As savvy investors know, portfolio diversification is a tried and true strategy to mitigate risk. Moreover, when it comes to energy, we often hear about how a wide variety of resources can ensure a nation’s energy security. With that in mind, it only makes sense that international oil and gas companies have been at work to cement their presence in the renewable energy value chain.
In its “Renewables 2018: Analysis and Forecasts to 2030”, the International Energy Agency (IEA) points out that renewable energy consumption increased 5% globally in 2017, which accounted for about half of the annual growth in electricity production from wind, solar and hydropower sources. The IEA also expects renewables’ share to be 12.4% by 2023, which will cover roughly 40% of the growth in energy consumption through that time.
Furthermore, oil companies have not ignored the growing renewable energy market. Via partnerships, acquisitions and organic growth, three Northern European oil and gas companies – BP, Shell and Equinor – are busy making their mark on the industry.
The UK’s BP currently concentrates its renewables focus on biofuels, biopower, wind energy and solar energy.
BP produces ethanol from sugar cane in Brazil, where the company currently operates three sugarcane processing plants, employing around 5,500 people. In a 50-50 joint venture with Dupont – Butamax® – BP produces bio-isobutanol, which can be added to petrol at higher concentrations than ethanol.
For biopower production, bagasse– the remaining fibre from sugarcane stalks after processing – feeds furnaces. According to BP, this production, about 850 gigawatts, was enough to power its three sugarcane processing plants and return almost 600 GW to the local electricity grid.
Earlier in 2018, BP formed a strategic partnership with Lightsource, now called Lightsource BP, which works to develop and operate large-scale solar projects around the globe, with a focus on the US, India, Europe and the Middle East.
In the field of wind energy, BP holds interests in 14 US sites that have a net generating capacity of 1,432 megawatts, which puts the company among the significant US wind energy producers.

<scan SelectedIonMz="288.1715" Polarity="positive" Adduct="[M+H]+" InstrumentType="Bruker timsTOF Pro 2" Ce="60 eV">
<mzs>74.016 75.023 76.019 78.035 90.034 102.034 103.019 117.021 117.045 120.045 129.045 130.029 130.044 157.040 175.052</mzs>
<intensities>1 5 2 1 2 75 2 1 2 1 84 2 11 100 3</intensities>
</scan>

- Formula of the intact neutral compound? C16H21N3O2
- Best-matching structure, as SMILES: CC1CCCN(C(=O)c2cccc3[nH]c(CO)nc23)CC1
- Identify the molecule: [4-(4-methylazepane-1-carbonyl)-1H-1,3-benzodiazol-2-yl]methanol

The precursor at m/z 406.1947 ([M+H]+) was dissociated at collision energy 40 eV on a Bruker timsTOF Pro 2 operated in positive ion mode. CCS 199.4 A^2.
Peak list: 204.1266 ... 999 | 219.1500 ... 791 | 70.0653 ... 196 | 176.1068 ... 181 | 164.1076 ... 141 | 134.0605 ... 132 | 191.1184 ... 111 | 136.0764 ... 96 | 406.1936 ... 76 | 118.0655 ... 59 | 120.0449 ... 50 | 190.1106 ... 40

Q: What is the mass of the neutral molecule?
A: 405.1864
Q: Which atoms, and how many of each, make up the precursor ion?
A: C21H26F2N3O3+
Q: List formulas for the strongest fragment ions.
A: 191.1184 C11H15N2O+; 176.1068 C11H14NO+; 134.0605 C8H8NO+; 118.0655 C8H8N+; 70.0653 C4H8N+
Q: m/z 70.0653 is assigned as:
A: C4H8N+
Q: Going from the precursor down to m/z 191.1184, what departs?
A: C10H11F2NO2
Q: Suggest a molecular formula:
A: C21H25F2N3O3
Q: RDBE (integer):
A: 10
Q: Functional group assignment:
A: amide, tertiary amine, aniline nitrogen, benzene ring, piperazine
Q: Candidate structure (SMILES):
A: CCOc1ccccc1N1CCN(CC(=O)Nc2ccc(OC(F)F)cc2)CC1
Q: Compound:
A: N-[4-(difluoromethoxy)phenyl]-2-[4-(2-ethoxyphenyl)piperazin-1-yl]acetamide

Shell plans to decrease its carbon footprint by providing lower-carbon fuels, supplying natural gas for power and operating more efficiently. The company’s strategy includes work in developing alternative fuels, which will build on its existing oil products and retail business. In 2016, Shell initiated its New Energies business to support these goals.
Shell also works in Brazil, in joint venture with Raízen, operating a facility to produce ethanol from sugarcane. Biomass to fuel is another area where Shell works, and its advanced biofuel plant in India turns biomass and waste into fuel that can be used to power conventional cars and trucks.
Closer to home, along with gas manufacturers Air Liquide and Linde, auto manufacturer Daimler, and energy producers Total and OMV, Shell is working to develop a national network of hydrogen refuelling stations in Germany.
Shell has also invested in wind power as part of a consortium developing the Borssele windfarm, offshore in the Netherlands. Other wind ventures include acquisition of an interest in Silicon Ranch Corporation, which develops, owns and operates wind farms in the USA.
Shell has also deployed solar generation at its Stockton, California, fuels distribution terminal, and the company expects to produce in excess of 300,000 kilowatt hours per year at that site alone. Additional solar assets are planned for the company’s Moerdijk chemicals complex in the Netherlands.
Sustainable, renewable energy is in Equinor’s DNA.
Generations before oil was discovered on the Norwegian Continental Shelf (NCS), Norsk Hydro was pioneering hydropower generation, which still accounts for nearly all electricity consumed in Norway. Hydro was among the home-grown companies that developed petroleum resources on the NCS – diversifying its energy business at the time – and in 2007, Hydro’s oil and gas operations were merged with Statoil’s (now Equinor).
Equinor has worked towards reducing climate gas emissions since the 1990’s, developing carbon capture and storage (CCS) technologies at its offshore facilities – injecting CO2to increase field production or to remove it altogether – as well as serving as a partner in the Technology Centre Mongstad, which develops on-site carbon capture technologies.
In terms of power generation, following the company’s Hywind Demo in Norway, Equinor has been involved in three offshore wind farms in the UK that are now producing enough energy to power roughly 650,000 homes. In the pipeline are three more wind farms – in the UK, USA and Germany. Equinor’s Hywind – floating wind turbines – is a particularly good example of applying offshore oil and gas expertise to developing renewables solutions.
Equinor Energy Ventures is the company’s financial arm that has been established to infuse venture capital into attractive renewable energy companies. Equinor plans to invest as much as USD 200 million in the renewables sector over the next 4 to 7 years.
The move towards renewables not only reflects the growing market. It also positions these oil majors to participate in meeting the goals of the 2015 Paris agreement.
In parallel with oil companies positioning themselves in the renewables sector, we have already seen many in the supply industry shifting towards providing products and services to the renewables market.
Whether oil majors or suppliers, considerable potential exists for a mutually beneficial relationship between these energy producing industries – beyond the power of a diverse portfolio.